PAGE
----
The next stage is a 'Normaliser' function combined with a peak clipper. The Normaliser provides a graphical waveform display with guidelines to indicate the optimum peak level. The Clipper is provided to catch any transient peaks that slip through and can be operated in two modes: a soft‑clip mode replicates the progressive saturation‑type distortion of analogue tape recorders, whereas the hard‑clip mode offers the more familiar digital clipping of over‑level peaks. A numeric display counts the number of clipped samples per second.
The Expander, Compressor and Limiter functions (presented to the signal in that order) are all three‑band processors; the crossover frequencies are common to all three functions. The threshold, ratio, and attack and release times can be adjusted independently for each band and for each process, and a short delay (1 or 10mS) can be introduced into the main signal path, effectively to advance the side‑chain detection so that dynamic changes can be made in advance of signal peaks. The Final processing stage conditions the Output with facilities for bit‑reducing and dithering the digital outputs, adjusting the analogue output level, and pre‑setting the auto‑fade facility.
In the studio, the new Finalizer 96K was just as impressive as I recall the original to have been. The new converters are definitely better — no surprises there — and the enhanced flexibility in dithering (with uncorrelated, coherent and opposite‑polarity dither options for the two channels) is most welcome. Whether high sample rates such as 88.2 and 96kHz are here to stay, or just a passing fad, the new machine covers both bases and is therefore a more secure investment. In the 96kHz mode, the Finalizer may also have more appeal to the analogue die‑hards who covet the benefits of digital processing but won't suffer the inherent compromises of 48kHz sampling. For these people, however, a range of calibration tone frequencies would be an essential addition (see the 'Finalizer Tools' box, above).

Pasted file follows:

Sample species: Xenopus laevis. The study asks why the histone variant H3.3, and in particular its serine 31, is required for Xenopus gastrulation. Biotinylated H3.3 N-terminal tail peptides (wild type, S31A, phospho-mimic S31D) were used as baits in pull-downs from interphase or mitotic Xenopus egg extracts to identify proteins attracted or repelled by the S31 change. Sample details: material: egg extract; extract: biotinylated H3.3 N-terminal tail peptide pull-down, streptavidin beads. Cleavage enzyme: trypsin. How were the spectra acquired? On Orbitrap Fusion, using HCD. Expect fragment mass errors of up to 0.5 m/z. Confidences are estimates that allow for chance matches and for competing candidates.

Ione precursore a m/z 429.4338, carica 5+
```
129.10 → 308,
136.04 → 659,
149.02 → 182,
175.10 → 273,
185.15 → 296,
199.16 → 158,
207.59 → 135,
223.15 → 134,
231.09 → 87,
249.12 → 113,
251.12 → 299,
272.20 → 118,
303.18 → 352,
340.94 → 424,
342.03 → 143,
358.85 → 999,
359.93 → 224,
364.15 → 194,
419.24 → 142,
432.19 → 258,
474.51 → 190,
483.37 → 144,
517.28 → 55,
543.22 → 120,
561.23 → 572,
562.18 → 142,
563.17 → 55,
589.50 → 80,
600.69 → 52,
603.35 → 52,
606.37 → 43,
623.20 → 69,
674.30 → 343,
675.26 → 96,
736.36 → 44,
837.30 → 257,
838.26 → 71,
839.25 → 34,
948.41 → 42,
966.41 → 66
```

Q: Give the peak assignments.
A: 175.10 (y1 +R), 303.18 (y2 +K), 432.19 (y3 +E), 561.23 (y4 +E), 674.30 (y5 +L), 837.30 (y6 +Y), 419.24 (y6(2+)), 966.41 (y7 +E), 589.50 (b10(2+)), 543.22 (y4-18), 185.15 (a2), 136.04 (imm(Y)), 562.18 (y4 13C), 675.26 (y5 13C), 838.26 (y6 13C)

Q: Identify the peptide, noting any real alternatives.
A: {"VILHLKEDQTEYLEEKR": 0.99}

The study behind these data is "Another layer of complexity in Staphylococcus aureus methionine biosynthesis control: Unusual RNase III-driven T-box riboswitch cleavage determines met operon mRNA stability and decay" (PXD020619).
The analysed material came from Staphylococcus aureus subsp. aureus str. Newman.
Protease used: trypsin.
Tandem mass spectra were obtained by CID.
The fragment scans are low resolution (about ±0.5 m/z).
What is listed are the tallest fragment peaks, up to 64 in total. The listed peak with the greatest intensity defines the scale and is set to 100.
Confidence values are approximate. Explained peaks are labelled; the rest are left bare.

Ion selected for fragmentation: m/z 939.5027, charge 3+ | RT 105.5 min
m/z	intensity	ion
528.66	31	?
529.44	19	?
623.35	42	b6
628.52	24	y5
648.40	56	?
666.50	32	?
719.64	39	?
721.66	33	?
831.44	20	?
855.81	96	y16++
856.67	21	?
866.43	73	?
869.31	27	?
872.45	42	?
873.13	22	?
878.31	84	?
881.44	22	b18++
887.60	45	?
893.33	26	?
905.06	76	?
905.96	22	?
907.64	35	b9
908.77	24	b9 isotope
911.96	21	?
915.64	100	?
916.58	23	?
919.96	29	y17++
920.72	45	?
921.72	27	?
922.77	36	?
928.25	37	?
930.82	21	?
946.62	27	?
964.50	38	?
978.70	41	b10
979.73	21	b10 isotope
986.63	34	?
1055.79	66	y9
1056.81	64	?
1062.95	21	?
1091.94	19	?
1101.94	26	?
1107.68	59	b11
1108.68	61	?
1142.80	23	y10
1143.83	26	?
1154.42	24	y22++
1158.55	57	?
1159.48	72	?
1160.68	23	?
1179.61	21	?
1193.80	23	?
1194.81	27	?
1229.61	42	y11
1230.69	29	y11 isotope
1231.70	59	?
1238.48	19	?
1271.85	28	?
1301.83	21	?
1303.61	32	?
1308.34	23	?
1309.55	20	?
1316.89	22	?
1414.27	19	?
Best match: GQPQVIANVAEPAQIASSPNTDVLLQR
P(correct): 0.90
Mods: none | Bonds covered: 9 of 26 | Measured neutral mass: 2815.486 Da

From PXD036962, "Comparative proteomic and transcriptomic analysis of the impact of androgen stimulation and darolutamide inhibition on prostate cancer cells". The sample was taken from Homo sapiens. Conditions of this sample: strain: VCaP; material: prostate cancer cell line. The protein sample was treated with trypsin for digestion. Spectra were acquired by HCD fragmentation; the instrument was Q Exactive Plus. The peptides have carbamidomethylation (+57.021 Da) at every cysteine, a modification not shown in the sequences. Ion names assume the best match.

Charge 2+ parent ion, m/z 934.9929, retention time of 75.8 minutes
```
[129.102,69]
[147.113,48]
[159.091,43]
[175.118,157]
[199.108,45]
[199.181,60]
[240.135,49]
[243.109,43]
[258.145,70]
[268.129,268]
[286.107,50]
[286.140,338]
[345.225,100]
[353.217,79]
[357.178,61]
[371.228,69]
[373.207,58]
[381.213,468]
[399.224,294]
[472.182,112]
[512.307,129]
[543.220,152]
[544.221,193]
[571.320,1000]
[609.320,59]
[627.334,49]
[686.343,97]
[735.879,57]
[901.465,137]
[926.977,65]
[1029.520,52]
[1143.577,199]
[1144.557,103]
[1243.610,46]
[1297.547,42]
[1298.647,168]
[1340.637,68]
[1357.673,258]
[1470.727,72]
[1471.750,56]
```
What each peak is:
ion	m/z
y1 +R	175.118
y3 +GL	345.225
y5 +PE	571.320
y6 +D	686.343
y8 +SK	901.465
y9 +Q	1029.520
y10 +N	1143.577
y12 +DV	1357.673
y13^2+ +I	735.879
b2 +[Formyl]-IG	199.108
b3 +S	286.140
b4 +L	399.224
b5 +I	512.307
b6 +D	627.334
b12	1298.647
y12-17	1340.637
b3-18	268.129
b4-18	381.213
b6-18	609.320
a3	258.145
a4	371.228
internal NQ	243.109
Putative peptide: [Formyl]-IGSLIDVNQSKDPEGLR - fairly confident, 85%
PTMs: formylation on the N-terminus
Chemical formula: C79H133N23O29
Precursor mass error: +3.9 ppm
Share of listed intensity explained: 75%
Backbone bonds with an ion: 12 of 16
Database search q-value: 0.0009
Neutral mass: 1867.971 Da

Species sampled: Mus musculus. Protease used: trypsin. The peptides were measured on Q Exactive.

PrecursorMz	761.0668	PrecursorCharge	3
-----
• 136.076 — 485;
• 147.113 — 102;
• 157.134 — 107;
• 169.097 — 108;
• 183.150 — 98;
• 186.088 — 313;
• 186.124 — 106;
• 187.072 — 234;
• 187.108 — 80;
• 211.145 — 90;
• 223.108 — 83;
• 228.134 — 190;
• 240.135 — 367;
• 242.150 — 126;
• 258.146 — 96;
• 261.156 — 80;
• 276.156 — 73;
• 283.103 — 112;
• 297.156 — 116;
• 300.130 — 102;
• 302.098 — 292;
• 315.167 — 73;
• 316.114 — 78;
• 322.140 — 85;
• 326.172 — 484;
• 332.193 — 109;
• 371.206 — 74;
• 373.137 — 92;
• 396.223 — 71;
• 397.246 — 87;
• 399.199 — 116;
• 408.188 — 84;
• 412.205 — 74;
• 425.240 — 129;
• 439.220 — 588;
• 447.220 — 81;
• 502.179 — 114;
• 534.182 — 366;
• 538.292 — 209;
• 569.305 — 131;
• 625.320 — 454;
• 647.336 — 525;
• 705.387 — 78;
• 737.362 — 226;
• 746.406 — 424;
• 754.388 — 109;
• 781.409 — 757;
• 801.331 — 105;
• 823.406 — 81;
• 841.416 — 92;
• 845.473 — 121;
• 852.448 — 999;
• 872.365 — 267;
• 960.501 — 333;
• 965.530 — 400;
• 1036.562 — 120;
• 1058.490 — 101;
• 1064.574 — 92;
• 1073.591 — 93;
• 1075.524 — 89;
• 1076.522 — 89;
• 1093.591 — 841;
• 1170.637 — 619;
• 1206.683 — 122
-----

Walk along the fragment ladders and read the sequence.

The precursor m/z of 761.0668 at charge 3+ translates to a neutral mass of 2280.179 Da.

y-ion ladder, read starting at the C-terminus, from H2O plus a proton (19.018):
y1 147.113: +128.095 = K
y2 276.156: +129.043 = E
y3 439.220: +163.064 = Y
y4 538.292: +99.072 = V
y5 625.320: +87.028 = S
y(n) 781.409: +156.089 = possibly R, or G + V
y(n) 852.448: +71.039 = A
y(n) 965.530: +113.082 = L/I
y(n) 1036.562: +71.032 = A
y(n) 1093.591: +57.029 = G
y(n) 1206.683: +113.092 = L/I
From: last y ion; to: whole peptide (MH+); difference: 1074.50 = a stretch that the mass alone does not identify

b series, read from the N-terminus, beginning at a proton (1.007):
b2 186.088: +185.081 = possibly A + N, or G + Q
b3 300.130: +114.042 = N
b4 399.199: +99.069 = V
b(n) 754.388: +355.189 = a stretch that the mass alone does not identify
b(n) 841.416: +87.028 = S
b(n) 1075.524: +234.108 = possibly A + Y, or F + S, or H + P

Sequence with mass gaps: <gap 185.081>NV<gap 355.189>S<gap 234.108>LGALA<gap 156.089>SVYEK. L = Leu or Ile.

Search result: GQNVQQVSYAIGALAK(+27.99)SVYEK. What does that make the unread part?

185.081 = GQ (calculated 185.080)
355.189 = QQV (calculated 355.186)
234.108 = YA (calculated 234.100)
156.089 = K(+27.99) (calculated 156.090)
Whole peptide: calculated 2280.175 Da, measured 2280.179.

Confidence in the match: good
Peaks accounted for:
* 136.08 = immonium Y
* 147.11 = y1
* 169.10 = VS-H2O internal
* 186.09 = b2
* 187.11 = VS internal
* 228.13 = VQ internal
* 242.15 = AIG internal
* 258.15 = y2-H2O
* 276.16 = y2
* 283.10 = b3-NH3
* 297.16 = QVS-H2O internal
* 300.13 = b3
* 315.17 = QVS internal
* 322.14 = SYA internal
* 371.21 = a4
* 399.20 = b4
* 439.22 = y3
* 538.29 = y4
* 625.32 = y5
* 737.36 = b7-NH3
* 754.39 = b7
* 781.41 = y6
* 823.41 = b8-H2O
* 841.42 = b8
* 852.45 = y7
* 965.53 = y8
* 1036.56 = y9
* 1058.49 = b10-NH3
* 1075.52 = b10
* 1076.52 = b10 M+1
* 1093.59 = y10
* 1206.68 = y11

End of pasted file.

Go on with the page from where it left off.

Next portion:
For the digital devotees it is a shame that TC have not provided for the 'double‑wide' interface format and, if high sample‑rate working is an important consideration, compatible equipment will have to be selected carefully. I thought the inclusion of the stereo width facility in the original machine was one of its major strengths. However, the new multi‑band version is significantly more powerful, allowing stereo‑width to be increased for middle and high frequencies without messing up the bottom end.
The Finalizer 96K remains an extremely comprehensive and capable machine with enormous flexibility, providing all the tools one could possibly need to add the right degree of polish to any track. However, this is definitely not a tool for the novice user, and a good understanding of the underpinning technical principles is required to make best use of it. Sure, it has 'standard' and 'expert' menus, and an instant Wizard setup facility, but if you don't know what you are doing, these aids don't help much! For the casual user, the Finalizer Express will remain the better choice of mastering processor. For the professional or very serious semi‑professional, however, the latest Finalizer remains at the top of the 'best‑buy' list.
Whichever way you look at it, the Finalizer 96K is a complicated machine to use simply because of its vast array of facilities. The user interface, although well up to TC Electronic's usual high standard, is involved and can take a while to work through when designing a sound palette from scratch. TC Electronic realised that this might inhibit some users from making the most of the machine and so they provided a 'Wizard' to help guide the process.